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Re: Bits (Nybbles?) from the Vancouver release team meeting


Not my preference to jump in the middle of something, but...

I have a fairly reliable DSL line, with an unused Sun Blade 100 and a number of ARM and MIPS boards behind it. If anyone wants to help me get them set up for buildd, drop me an email.


Darren Salt wrote:

I demand that Anthony Towns may or may not have written...

Darren Salt wrote:
I demand that Anthony Towns may or may not have written...
Put them behind a firewall on a trusted LAN, use them to develop software
for arm chips, and then just follow unstable or run
non-security-supported snapshots. Apart from writing software for
embedded arm things, I can't see the value
"Linux desktop box" comes to mind...

But why would you spend over 1000 pounds on an arm Linux desktop box
instead of a few hundred pounds on a random i386 desktop box?

Compatibility with what I already have and use? The older hardware won't last
forever (and this Risc PC, for example, is 10 years old)...

A reasonable answer is because you're developing for arm's for embedded
applications; but if so, what's the big deal with using unstable or
snapshots, and running your public servers on other boxes?

What's wrong with people just using them as desktop boxes, using both OSes?

-- and if an arch is just going to be used for development, does it
really need all the support we give stable in order to make it useful for
servers and such?
Probably not, but ISTM that you'll first have to ascertain that it *is*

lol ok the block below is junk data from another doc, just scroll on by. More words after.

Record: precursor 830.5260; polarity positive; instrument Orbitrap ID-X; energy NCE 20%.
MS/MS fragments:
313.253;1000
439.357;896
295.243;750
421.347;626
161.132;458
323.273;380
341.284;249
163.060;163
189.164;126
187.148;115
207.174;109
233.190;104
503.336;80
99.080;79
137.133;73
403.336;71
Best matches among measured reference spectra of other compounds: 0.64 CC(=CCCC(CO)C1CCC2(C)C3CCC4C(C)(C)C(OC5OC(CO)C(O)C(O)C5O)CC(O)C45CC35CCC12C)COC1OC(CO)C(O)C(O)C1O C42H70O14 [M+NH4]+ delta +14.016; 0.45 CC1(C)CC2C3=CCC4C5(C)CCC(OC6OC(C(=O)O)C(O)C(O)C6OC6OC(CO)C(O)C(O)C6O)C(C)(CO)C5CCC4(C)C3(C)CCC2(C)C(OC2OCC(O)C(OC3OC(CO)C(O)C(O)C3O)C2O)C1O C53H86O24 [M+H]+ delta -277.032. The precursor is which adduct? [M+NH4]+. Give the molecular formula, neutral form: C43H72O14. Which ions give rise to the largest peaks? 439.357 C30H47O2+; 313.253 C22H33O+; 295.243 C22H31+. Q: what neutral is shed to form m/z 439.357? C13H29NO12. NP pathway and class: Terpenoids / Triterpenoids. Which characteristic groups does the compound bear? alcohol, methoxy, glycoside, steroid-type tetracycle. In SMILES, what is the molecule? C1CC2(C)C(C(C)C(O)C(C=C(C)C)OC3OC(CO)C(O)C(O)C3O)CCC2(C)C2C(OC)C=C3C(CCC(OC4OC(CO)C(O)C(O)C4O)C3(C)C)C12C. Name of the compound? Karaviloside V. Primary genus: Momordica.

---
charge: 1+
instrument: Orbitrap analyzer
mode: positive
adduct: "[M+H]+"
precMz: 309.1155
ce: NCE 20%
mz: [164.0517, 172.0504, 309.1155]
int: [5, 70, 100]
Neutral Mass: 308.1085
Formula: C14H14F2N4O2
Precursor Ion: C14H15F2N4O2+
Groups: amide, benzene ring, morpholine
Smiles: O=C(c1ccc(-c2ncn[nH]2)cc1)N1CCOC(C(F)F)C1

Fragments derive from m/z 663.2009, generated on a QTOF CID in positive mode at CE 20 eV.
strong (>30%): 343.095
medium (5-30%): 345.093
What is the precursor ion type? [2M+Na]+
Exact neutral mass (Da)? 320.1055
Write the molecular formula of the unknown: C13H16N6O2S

only being used for development before you can say that that support
definitely isn't needed.

Uh, you've got that round the wrong way: you don't do something because you
can't say support definitely isn't needed, you do something because you
*can* say support definitely *is* needed.

That may well be, but ISTM that you implied that the arch isn't going to be
used for non-development tasks...

If so, why? If not, what level of support does it need, that goes beyond
"unstable + snapshotting facility", and why? Debian developers [...]
You're focusing too much on development here. There are users too, you
know... :-)

Haven't seen any evidence of it -- developers and vendors, yes, users, or
uses, no...

I can't answer all of that myself, but there are people who can.

(Adding debian-arm. Note followups to both lists.)

[1] Not at the same time, of course. ;-)

Bill Gatliff
Embedded Linux *is* user friendly, it just chooses its friends carefully.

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